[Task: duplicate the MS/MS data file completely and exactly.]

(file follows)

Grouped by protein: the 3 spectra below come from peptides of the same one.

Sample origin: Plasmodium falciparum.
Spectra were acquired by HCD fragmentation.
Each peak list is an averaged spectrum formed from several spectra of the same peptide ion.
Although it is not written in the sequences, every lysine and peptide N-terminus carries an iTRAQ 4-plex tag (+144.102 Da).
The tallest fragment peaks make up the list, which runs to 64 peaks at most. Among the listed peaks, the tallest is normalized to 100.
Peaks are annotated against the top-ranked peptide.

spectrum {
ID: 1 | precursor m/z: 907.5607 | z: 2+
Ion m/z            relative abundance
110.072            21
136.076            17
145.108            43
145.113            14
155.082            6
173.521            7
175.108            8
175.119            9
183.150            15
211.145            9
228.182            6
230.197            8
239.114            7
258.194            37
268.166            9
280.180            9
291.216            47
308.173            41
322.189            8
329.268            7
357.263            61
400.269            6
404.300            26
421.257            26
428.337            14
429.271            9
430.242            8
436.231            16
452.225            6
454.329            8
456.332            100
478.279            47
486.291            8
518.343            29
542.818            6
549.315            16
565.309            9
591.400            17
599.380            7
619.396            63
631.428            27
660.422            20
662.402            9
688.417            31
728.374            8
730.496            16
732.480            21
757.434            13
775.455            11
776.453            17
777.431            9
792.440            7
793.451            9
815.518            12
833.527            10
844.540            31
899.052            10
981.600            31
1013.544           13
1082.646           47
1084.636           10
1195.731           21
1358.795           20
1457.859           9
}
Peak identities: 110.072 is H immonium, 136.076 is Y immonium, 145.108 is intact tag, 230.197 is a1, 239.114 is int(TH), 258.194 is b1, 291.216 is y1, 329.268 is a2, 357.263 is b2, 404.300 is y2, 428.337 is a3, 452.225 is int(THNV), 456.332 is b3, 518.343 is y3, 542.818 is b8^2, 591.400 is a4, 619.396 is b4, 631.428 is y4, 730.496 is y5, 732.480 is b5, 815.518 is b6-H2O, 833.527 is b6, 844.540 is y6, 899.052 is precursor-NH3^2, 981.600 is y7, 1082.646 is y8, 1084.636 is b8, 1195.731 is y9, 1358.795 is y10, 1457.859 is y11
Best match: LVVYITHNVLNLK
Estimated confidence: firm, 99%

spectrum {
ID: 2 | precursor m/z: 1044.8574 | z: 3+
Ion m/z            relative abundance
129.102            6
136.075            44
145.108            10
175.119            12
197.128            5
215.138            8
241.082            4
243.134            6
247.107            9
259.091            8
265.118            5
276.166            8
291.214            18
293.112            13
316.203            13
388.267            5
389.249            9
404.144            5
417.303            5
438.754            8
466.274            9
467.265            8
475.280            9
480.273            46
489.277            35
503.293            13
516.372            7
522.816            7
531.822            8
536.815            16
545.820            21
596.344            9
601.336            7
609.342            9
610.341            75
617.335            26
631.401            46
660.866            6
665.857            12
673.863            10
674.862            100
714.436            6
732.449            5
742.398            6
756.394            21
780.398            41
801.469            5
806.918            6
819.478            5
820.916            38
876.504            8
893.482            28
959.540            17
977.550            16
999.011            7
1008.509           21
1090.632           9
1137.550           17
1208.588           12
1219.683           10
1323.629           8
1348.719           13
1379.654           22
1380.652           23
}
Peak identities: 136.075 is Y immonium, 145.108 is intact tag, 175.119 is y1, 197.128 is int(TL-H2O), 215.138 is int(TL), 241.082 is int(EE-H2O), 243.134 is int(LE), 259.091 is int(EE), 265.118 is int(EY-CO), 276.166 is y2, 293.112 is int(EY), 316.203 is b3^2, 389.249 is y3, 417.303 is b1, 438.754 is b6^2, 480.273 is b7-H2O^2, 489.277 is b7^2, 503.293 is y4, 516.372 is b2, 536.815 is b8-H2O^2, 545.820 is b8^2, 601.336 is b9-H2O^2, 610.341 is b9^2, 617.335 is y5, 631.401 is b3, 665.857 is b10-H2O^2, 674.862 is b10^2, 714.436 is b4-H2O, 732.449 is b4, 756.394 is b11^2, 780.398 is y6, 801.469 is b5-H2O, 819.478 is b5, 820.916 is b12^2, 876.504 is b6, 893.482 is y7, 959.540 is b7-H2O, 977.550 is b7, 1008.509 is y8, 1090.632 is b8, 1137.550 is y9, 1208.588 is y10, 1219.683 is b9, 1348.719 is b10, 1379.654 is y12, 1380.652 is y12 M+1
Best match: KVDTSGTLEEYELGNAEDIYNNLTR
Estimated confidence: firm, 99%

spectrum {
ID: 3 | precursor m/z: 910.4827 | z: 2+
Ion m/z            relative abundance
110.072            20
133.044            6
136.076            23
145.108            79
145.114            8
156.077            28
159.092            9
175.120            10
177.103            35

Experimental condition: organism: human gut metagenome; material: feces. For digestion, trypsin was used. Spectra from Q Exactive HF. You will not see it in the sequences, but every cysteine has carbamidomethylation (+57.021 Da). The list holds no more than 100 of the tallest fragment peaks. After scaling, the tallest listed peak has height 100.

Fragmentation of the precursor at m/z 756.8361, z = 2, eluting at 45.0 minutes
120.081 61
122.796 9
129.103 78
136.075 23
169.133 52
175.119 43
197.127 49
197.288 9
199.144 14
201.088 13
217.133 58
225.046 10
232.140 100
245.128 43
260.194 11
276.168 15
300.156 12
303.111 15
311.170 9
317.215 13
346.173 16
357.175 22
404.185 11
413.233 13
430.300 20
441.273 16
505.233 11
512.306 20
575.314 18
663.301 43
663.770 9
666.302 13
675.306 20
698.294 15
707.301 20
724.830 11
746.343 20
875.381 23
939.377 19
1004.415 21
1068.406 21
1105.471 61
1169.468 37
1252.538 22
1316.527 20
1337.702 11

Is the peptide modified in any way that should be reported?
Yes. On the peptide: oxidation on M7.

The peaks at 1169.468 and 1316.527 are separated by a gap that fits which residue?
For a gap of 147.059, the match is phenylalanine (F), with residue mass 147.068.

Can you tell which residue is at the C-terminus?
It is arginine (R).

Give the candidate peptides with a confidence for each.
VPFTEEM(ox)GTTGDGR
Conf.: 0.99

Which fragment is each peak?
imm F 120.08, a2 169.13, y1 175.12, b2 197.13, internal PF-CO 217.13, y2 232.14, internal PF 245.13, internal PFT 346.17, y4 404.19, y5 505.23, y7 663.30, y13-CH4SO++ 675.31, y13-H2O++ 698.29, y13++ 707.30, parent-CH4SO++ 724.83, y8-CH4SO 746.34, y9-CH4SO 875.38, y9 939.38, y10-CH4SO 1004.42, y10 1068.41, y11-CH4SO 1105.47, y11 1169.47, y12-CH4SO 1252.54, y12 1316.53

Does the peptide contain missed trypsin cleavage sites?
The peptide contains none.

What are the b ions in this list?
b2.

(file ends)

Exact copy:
Grouped by protein: the 3 spectra below come from peptides of the same one.

Sample origin: Plasmodium falciparum.
Spectra were acquired by HCD fragmentation.
Each peak list is an averaged spectrum formed from several spectra of the same peptide ion.
Although it is not written in the sequences, every lysine and peptide N-terminus carries an iTRAQ 4-plex tag (+144.102 Da).
The tallest fragment peaks make up the list, which runs to 64 peaks at most. Among the listed peaks, the tallest is normalized to 100.
Peaks are annotated against the top-ranked peptide.

spectrum {
ID: 1 | precursor m/z: 907.5607 | z: 2+
Ion m/z            relative abundance
110.072            21
136.076            17
145.108            43
145.113            14
155.082            6
173.521            7
175.108            8
175.119            9
183.150            15
211.145            9
228.182            6
230.197            8
239.114            7
258.194            37
268.166            9
280.180            9
291.216            47
308.173            41
322.189            8
329.268            7
357.263            61
400.269            6
404.300            26
421.257            26
428.337            14
429.271            9
430.242            8
436.231            16
452.225            6
454.329            8
456.332            100
478.279            47
486.291            8
518.343            29
542.818            6
549.315            16
565.309            9
591.400            17
599.380            7
619.396            63
631.428            27
660.422            20
662.402            9
688.417            31
728.374            8
730.496            16
732.480            21
757.434            13
775.455            11
776.453            17
777.431            9
792.440            7
793.451            9
815.518            12
833.527            10
844.540            31
899.052            10
981.600            31
1013.544           13
1082.646           47
1084.636           10
1195.731           21
1358.795           20
1457.859           9
}
Peak identities: 110.072 is H immonium, 136.076 is Y immonium, 145.108 is intact tag, 230.197 is a1, 239.114 is int(TH), 258.194 is b1, 291.216 is y1, 329.268 is a2, 357.263 is b2, 404.300 is y2, 428.337 is a3, 452.225 is int(THNV), 456.332 is b3, 518.343 is y3, 542.818 is b8^2, 591.400 is a4, 619.396 is b4, 631.428 is y4, 730.496 is y5, 732.480 is b5, 815.518 is b6-H2O, 833.527 is b6, 844.540 is y6, 899.052 is precursor-NH3^2, 981.600 is y7, 1082.646 is y8, 1084.636 is b8, 1195.731 is y9, 1358.795 is y10, 1457.859 is y11
Best match: LVVYITHNVLNLK
Estimated confidence: firm, 99%

spectrum {
ID: 2 | precursor m/z: 1044.8574 | z: 3+
Ion m/z            relative abundance
129.102            6
136.075            44
145.108            10
175.119            12
197.128            5
215.138            8
241.082            4
243.134            6
247.107            9
259.091            8
265.118            5
276.166            8
291.214            18
293.112            13
316.203            13
388.267            5
389.249            9
404.144            5
417.303            5
438.754            8
466.274            9
467.265            8
475.280            9
480.273            46
489.277            35
503.293            13
516.372            7
522.816            7
531.822            8
536.815            16
545.820            21
596.344            9
601.336            7
609.342            9
610.341            75
617.335            26
631.401            46
660.866            6
665.857            12
673.863            10
674.862            100
714.436            6
732.449            5
742.398            6
756.394            21
780.398            41
801.469            5
806.918            6
819.478            5
820.916            38
876.504            8
893.482            28
959.540            17
977.550            16
999.011            7
1008.509           21
1090.632           9
1137.550           17
1208.588           12
1219.683           10
1323.629           8
1348.719           13
1379.654           22
1380.652           23
}
Peak identities: 136.075 is Y immonium, 145.108 is intact tag, 175.119 is y1, 197.128 is int(TL-H2O), 215.138 is int(TL), 241.082 is int(EE-H2O), 243.134 is int(LE), 259.091 is int(EE), 265.118 is int(EY-CO), 276.166 is y2, 293.112 is int(EY), 316.203 is b3^2, 389.249 is y3, 417.303 is b1, 438.754 is b6^2, 480.273 is b7-H2O^2, 489.277 is b7^2, 503.293 is y4, 516.372 is b2, 536.815 is b8-H2O^2, 545.820 is b8^2, 601.336 is b9-H2O^2, 610.341 is b9^2, 617.335 is y5, 631.401 is b3, 665.857 is b10-H2O^2, 674.862 is b10^2, 714.436 is b4-H2O, 732.449 is b4, 756.394 is b11^2, 780.398 is y6, 801.469 is b5-H2O, 819.478 is b5, 820.916 is b12^2, 876.504 is b6, 893.482 is y7, 959.540 is b7-H2O, 977.550 is b7, 1008.509 is y8, 1090.632 is b8, 1137.550 is y9, 1208.588 is y10, 1219.683 is b9, 1348.719 is b10, 1379.654 is y12, 1380.652 is y12 M+1
Best match: KVDTSGTLEEYELGNAEDIYNNLTR
Estimated confidence: firm, 99%

spectrum {
ID: 3 | precursor m/z: 910.4827 | z: 2+
Ion m/z            relative abundance
110.072            20
133.044            6
136.076            23
145.108            79
145.114            8
156.077            28
159.092            9
175.120            10
177.103            35

Experimental condition: organism: human gut metagenome; material: feces. For digestion, trypsin was used. Spectra from Q Exactive HF. You will not see it in the sequences, but every cysteine has carbamidomethylation (+57.021 Da). The list holds no more than 100 of the tallest fragment peaks. After scaling, the tallest listed peak has height 100.

Fragmentation of the precursor at m/z 756.8361, z = 2, eluting at 45.0 minutes
120.081 61
122.796 9
129.103 78
136.075 23
169.133 52
175.119 43
197.127 49
197.288 9
199.144 14
201.088 13
217.133 58
225.046 10
232.140 100
245.128 43
260.194 11
276.168 15
300.156 12
303.111 15
311.170 9
317.215 13
346.173 16
357.175 22
404.185 11
413.233 13
430.300 20
441.273 16
505.233 11
512.306 20
575.314 18
663.301 43
663.770 9
666.302 13
675.306 20
698.294 15
707.301 20
724.830 11
746.343 20
875.381 23
939.377 19
1004.415 21
1068.406 21
1105.471 61
1169.468 37
1252.538 22
1316.527 20
1337.702 11

Is the peptide modified in any way that should be reported?
Yes. On the peptide: oxidation on M7.

The peaks at 1169.468 and 1316.527 are separated by a gap that fits which residue?
For a gap of 147.059, the match is phenylalanine (F), with residue mass 147.068.

Can you tell which residue is at the C-terminus?
It is arginine (R).

Give the candidate peptides with a confidence for each.
VPFTEEM(ox)GTTGDGR
Conf.: 0.99

Which fragment is each peak?
imm F 120.08, a2 169.13, y1 175.12, b2 197.13, internal PF-CO 217.13, y2 232.14, internal PF 245.13, internal PFT 346.17, y4 404.19, y5 505.23, y7 663.30, y13-CH4SO++ 675.31, y13-H2O++ 698.29, y13++ 707.30, parent-CH4SO++ 724.83, y8-CH4SO 746.34, y9-CH4SO 875.38, y9 939.38, y10-CH4SO 1004.42, y10 1068.41, y11-CH4SO 1105.47, y11 1169.47, y12-CH4SO 1252.54, y12 1316.53

Does the peptide contain missed trypsin cleavage sites?
The peptide contains none.

What are the b ions in this list?
b2.